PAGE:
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“It Follows” and the Strength of Uncompromising Visual Style

Everything the audience needs to know about It Follows is established in the opening sequence of this masterful horror film from writer/director David Robert Mitchell. A haunting score establishes an uneasy tone to the film while the camera rotates 270 degrees to reveal a perfectly normal suburban street. A young women emerges from a house and starts running, looking behind her. No one seems to understand why she is running, but she informs her father that everything is okay. After a quick cut to later that evening, though, we find this same girl seated in a field, sobbing through a phone call to her father in which she expresses her resignation. Another quick cut, and she lay dead with misshapen, broken limbs.

While we have now seen the remarkable style of It Follows, we lack a basic understanding of what it all means. Early on in the movie, this creates an uneasy feeling in the audience, as nothing is scarier than not knowing what is out there coming for you. The film takes a little time for exposition, but weaves it into the narrative fairly organically. The main character, Jay (Maika Monroe), is a young woman lingering through the dog-days of summer with her friends and sister. She is excited to go on a date with Hugh, which results in a backseat sexual encounter. Hugh takes advantage of Jay’s post-coital daze to kidnap her and take her to a large abandoned warehouse. This is horrifying, but has nothing on what Hugh reveals when Jay wakes up.

Eventually, Hugh sees It. Outside of the warehouse, some creature is slowly walking towards them. It can look like anyone – a stranger or someone you know, whatever it takes to get closer to you. He explains to Jay that the creature will always follow her now that he has “passed on” the curse by having sex with her. The only way to get it to follow someone else is by having sex with another person. If it reaches you, it will kill you and then start following the previous holder of the curse. Hugh keeps Jay tied down for a while, rolling her about in a wheelchair while the creature slowly pursues them, to prove to Jay that this is real. Finally, he releases her, and tells her to pass it on and it will leave her alone. He puts Jay in the car and the two drive off.

Now we know the rules of this world, but Jay refuses to believe it until she sees an old woman in a hospital gown stalking her at school – a woman no one else can see. Convinced that Hugh has told her the truth, she focuses on hiding from It – but finds no reprieve as it breaks into her house late at night and chases her out the window. Her friends think she is simply overly stressed out, but they agree to take a trip with her to look for Hugh (who used a fake name to rent an apartment for the last two weeks).

Throughout the remainder of the film, It Follows stays true to the style that it has employed since the opening sequence, and we reap the benefits during the second and third acts. Most effectively, the movement of the camera establishes the viewer among the other characters. By panning around a central pivot, sometimes more than 360 degrees, we feel in the scene – and due to the nature of the creature, we can’t really be sure that it isn’t on the screen at any given time. Sometimes, when we know where Jay is in relation to the camera, we can figure out the direction the creature should be walking, but that is the best we can do. This technique keeps the tension very high, as we are never quite sure when the creature might be right next to us or Jay.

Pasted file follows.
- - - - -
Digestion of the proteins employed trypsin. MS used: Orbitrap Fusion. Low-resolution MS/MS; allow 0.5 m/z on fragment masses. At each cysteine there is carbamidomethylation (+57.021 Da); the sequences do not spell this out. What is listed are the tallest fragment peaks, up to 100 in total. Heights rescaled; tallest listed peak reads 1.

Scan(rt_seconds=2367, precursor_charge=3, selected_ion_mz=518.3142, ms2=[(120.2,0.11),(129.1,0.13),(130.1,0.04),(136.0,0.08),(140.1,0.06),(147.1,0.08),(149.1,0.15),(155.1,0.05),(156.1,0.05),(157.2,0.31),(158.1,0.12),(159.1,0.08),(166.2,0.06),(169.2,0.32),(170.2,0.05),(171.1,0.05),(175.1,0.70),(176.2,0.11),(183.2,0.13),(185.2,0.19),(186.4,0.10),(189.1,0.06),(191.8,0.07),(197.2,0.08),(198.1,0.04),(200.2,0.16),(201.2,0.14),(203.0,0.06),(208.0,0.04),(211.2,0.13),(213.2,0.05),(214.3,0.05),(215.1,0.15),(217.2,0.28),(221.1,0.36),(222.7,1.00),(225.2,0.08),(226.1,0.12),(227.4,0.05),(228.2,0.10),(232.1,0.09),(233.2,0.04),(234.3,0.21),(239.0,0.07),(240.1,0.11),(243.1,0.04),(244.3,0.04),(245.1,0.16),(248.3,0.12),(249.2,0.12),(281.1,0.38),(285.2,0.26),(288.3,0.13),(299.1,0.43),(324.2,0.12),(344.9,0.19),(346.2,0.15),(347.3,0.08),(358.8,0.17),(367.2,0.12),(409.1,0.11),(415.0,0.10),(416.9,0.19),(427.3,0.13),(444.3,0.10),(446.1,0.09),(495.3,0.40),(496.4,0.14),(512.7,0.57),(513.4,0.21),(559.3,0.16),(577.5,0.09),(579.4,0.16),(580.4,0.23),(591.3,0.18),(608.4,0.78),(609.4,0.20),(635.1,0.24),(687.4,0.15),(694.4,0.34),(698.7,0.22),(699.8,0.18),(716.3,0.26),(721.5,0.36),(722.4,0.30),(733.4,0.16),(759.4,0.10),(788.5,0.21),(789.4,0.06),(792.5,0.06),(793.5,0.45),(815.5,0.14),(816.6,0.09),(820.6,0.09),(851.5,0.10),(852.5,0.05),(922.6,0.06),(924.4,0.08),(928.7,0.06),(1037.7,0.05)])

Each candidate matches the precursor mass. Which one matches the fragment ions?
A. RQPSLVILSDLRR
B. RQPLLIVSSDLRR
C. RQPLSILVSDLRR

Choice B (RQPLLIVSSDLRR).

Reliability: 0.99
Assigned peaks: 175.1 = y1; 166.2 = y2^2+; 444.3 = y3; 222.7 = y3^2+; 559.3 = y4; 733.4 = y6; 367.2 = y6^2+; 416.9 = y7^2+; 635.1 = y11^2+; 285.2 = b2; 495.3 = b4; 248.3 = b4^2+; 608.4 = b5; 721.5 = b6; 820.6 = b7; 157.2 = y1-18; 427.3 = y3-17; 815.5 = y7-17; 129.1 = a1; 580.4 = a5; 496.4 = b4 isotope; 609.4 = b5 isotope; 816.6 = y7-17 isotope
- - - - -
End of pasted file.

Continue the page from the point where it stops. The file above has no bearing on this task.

Even when the camera abandons this little game and directly shows us the creature walking towards Jay, the fact that no one else can see it creates opportunities for some great dramatic irony. Even better, the camera will switch perspectives quickly during attacks from the creature – sometimes we can see it, and sometimes we see one of Jay’s friends viewpoint which cannot see it. This particular technique is surprisingly scary, as we get full view of the creature stalking Jay, but lose sight of it as it starts actually attacking her so we can’t quite tell exactly what it is doing to her. The camera is used to amazing effect throughout this film, always keeping us tense and on edge.

Finally, the score of the film is worth noting for developing an eerie tone and cashing it in on scares by ramping up percussive elements during attacks from the creatures. Composed by a veteran of video game soundtracks named Rich Vreeland (AKA Disasterpeace), the score is incredibly haunting. It has a metallic or synthetic feel, and Mitchell knows exactly when to brood quietly and when to ramp up the excitement for the greatest effects.

It is easy to categorize It Follows as an allegory of the danger of casual sexual encounters, sexually transmitted infections, or the societal reaction to the sexual awakening of the younger generation, but at its kernel it is the perfect dramatization of a nightmare. When struggling against a bad dream, there are rarely easy answers or proven means of escape – and so it is with the creature from this story. Unflinching, it follows you, and there’s nothing anyone can do about it. Such an idea is frightening on a primal level, and the success of It Follows is its ability to instill these feelings in the viewer.

(Originally posted on Cinema Axis here.  Please drop by and see what else they are up to!)

4 responses to ““It Follows” and the Strength of Uncompromising Visual Style”

  1. […] performances from McAvoy and Taylor-Joy, and some astounding camerawork from Shyamalan and his DP, Mike Gioulakis (It Follows).  Together, these aspects heighten what would otherwise be a fairly rote kidnapping […]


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Derek Jacobs

Chicago,IL 60606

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